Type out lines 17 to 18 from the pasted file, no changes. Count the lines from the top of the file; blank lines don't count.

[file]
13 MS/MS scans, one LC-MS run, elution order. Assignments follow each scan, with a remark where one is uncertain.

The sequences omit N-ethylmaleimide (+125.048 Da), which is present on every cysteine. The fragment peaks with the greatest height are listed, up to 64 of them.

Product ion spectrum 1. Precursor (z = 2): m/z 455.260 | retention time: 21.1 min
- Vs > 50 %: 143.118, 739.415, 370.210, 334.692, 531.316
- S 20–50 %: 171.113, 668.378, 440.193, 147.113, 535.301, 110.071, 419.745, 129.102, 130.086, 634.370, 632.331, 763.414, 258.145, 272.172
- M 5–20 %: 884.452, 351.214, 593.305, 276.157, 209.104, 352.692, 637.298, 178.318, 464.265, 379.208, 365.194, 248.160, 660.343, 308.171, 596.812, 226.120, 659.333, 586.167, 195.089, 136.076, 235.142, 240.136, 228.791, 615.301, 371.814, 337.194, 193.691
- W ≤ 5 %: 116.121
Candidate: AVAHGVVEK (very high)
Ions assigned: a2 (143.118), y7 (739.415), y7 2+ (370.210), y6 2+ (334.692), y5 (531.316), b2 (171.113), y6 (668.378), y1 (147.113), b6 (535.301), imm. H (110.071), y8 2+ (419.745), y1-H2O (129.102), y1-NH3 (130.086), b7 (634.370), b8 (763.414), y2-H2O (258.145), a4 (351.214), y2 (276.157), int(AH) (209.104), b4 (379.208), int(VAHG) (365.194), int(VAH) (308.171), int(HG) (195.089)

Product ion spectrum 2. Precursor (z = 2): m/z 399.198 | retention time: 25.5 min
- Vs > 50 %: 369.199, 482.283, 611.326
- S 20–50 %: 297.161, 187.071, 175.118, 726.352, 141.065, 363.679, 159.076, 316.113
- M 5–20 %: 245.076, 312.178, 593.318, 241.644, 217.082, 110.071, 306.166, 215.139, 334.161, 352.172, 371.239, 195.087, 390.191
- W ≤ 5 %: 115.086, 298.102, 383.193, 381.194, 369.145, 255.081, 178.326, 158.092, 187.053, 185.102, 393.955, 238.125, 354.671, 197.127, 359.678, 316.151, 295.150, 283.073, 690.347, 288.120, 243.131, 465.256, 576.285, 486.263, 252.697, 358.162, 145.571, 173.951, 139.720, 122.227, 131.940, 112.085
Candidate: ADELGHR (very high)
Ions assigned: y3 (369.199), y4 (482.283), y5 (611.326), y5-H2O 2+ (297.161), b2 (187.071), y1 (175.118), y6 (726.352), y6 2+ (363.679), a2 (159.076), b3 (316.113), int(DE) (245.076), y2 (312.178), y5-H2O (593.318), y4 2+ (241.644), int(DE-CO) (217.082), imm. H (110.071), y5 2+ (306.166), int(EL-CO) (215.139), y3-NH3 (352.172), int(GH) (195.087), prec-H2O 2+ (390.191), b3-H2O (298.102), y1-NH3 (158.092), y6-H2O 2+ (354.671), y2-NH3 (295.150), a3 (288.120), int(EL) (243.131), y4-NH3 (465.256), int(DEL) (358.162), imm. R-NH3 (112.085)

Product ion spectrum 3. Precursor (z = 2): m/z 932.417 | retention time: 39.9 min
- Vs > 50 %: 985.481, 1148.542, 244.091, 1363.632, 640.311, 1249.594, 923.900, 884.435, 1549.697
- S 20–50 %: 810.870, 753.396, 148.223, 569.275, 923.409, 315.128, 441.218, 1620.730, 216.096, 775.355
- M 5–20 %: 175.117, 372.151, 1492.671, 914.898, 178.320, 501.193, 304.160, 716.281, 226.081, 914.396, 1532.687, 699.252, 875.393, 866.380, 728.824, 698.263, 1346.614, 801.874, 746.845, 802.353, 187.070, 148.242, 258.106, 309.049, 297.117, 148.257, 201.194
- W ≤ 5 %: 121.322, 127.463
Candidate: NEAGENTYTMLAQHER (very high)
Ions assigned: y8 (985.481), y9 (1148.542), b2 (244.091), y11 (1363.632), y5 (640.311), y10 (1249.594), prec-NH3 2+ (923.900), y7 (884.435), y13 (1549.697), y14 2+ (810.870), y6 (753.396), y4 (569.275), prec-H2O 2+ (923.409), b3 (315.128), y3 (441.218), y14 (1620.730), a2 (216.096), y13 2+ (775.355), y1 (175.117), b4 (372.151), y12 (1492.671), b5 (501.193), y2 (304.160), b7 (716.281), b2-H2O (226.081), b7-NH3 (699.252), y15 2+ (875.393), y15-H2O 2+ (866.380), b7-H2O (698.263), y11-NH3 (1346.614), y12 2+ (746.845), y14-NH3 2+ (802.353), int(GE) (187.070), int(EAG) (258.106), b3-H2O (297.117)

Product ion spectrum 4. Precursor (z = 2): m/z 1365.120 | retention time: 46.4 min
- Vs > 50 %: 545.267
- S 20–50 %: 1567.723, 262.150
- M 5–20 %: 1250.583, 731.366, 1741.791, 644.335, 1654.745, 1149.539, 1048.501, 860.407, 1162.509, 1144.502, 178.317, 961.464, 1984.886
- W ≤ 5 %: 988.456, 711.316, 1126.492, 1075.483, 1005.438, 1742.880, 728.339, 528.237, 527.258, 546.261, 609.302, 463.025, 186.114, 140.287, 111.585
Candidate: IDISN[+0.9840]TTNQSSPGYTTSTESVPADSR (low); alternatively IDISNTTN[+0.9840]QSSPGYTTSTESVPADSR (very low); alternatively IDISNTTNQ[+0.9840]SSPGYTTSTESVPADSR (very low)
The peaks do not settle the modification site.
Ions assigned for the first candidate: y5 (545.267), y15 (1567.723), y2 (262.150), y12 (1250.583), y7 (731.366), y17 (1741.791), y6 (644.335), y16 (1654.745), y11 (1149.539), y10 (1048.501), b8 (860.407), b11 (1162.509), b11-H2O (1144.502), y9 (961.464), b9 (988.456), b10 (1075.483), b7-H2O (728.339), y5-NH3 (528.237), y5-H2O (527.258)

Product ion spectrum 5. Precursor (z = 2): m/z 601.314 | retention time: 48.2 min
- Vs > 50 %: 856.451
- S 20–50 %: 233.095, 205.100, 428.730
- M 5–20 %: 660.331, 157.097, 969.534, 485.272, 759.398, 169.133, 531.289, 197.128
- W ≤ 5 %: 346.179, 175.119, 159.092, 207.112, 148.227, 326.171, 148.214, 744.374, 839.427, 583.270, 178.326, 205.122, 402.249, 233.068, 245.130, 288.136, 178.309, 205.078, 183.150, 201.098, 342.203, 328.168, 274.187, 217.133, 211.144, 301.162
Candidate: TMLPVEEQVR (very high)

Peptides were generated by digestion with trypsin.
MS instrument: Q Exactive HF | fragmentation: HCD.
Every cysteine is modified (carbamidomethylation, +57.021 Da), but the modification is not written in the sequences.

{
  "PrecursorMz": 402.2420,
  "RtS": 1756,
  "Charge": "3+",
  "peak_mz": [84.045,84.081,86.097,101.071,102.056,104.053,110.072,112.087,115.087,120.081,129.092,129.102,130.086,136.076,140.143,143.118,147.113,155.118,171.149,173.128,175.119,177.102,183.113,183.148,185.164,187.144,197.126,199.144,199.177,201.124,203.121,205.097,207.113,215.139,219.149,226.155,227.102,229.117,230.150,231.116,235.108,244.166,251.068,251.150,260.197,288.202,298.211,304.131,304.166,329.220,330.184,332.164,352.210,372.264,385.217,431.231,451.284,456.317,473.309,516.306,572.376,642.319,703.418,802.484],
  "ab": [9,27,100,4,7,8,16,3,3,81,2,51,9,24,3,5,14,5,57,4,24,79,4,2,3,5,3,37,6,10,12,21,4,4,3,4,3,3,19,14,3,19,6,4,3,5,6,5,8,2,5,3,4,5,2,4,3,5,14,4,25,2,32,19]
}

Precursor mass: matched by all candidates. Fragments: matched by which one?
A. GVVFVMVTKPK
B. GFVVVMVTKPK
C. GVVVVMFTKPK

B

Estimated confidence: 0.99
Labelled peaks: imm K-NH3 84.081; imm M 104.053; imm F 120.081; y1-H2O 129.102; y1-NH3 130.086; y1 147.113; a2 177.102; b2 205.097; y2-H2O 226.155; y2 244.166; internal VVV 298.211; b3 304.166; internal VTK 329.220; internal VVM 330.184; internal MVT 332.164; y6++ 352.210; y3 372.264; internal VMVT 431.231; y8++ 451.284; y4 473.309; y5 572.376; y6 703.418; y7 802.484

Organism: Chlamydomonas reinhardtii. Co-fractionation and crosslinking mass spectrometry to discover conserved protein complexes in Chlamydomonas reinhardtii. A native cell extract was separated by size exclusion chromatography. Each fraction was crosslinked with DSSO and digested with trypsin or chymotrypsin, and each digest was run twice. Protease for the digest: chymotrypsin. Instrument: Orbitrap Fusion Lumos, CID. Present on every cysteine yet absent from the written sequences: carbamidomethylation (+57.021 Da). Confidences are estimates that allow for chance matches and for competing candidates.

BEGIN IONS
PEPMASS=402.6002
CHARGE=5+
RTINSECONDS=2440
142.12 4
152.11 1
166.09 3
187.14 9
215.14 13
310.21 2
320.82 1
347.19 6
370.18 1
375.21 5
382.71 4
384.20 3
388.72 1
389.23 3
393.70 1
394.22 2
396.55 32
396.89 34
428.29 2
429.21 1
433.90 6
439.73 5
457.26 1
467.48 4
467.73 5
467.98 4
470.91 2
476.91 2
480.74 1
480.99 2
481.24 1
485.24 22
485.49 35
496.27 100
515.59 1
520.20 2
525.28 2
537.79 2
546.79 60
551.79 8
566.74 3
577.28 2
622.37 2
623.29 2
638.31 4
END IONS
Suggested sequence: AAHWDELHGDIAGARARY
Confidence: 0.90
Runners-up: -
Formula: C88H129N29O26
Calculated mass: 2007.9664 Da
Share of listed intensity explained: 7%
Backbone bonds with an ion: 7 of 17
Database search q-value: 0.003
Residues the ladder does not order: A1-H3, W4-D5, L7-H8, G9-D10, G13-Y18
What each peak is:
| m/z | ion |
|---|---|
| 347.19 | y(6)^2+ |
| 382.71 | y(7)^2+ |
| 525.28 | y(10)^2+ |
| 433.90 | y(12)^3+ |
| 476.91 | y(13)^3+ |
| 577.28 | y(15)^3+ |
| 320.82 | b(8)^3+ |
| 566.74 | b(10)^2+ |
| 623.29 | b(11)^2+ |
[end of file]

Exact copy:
Product ion spectrum 3. Precursor (z = 2): m/z 932.417 | retention time: 39.9 min
- Vs > 50 %: 985.481, 1148.542, 244.091, 1363.632, 640.311, 1249.594, 923.900, 884.435, 1549.697